Met Opera and Lincoln Center


When we booked our trip to New York, I said “I don’t care what we do whilst we’re there as long as we go to the Met”. A lot of my disposable income goes on opera here in London, so it just makes sense to spend some dollars on it too. Also I have the Met’s Eugene Onegin from 2015 which is simply superb. Unfortunately there were only 3 operas on during our time in NY: Tristan und Isolde (which I’d seen recently here with the same Tristan), La Boheme (which I have already seen sooo many times), and Don Giovanni. It was a trip with university friends, and we’d put on Don G in student performances in our final year so it seemed the most appropriate option. (And Wagner is a lot to put people through if they aren’t big fans….)

We took the subway up to Lincoln Center for a Saturday matinee, and I have to admit I wasn’t overly-wowed by the performance (such a shame because there were many things in the 2016-17 season I would’ve liked to see, including Aida or Rusalka). BUT Lincoln Center itself is pretty stunning so I’m going to focus on that instead.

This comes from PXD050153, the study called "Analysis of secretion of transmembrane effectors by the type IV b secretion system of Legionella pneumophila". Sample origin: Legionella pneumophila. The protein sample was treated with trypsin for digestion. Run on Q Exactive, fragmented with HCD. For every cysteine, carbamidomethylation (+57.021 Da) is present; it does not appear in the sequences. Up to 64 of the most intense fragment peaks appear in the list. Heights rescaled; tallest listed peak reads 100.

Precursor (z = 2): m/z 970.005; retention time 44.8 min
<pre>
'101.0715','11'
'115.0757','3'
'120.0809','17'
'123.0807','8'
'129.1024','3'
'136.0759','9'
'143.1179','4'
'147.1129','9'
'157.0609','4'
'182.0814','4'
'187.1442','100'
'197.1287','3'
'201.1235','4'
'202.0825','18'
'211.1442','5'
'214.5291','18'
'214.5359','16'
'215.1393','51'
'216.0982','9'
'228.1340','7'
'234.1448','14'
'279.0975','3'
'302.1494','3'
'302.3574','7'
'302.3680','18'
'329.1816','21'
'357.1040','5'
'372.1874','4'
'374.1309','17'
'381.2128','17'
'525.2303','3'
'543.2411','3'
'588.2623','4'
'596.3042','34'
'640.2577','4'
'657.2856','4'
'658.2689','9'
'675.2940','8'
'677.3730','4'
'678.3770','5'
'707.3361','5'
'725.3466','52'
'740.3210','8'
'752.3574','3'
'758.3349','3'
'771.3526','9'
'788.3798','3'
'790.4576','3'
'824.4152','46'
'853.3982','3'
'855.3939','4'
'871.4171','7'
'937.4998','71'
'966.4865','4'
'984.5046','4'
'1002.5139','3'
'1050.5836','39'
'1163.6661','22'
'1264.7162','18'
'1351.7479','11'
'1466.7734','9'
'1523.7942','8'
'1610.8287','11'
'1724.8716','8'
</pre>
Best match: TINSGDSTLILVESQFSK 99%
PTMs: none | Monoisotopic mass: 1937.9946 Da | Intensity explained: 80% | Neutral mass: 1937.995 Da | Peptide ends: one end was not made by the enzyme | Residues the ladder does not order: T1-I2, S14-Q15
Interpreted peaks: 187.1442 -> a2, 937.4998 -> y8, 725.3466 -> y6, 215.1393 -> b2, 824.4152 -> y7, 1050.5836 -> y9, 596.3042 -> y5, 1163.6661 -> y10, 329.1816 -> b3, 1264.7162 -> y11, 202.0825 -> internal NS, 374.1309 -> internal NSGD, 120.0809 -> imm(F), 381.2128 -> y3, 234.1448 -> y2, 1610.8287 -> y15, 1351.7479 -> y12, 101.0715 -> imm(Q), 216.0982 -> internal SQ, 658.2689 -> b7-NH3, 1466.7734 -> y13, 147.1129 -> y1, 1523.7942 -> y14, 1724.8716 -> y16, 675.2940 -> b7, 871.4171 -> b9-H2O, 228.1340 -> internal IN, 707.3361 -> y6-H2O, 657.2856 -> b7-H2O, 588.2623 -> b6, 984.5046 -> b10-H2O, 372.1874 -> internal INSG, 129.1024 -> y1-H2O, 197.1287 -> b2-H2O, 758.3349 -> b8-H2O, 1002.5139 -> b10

14517583_10101518227523905_4362745060447227368_n.jpgThe opera house opened 50 years ago, but it still feels brand new to me – perhaps that’s because I’m so used to Covent Garden or the Coliseum.

img_54801.jpgThere are various musicians we associate with the Met (conductors Gustav Mahler and Arturo Toscanini, singers Enrico Caruso and Maria Callas) that never appeared in this building (the “old Met” was on 39th and Broadway). But we are treading the ground where Leonard Bernstein, Luciano Pavarotti, Renata Tebaldi have been.

We booked tickets quite far in advance but as far as I’m aware it’s unlikely for the Met to sell-out. We had nice seats in a separate box for around $30 each, which was pretty good I think. The fact that it’s a new-ish house means the sightlines were good too.

New York wasn’t my favourite place I’ve ever visited, but I can drum up quite a lot of enthusiasm about the food.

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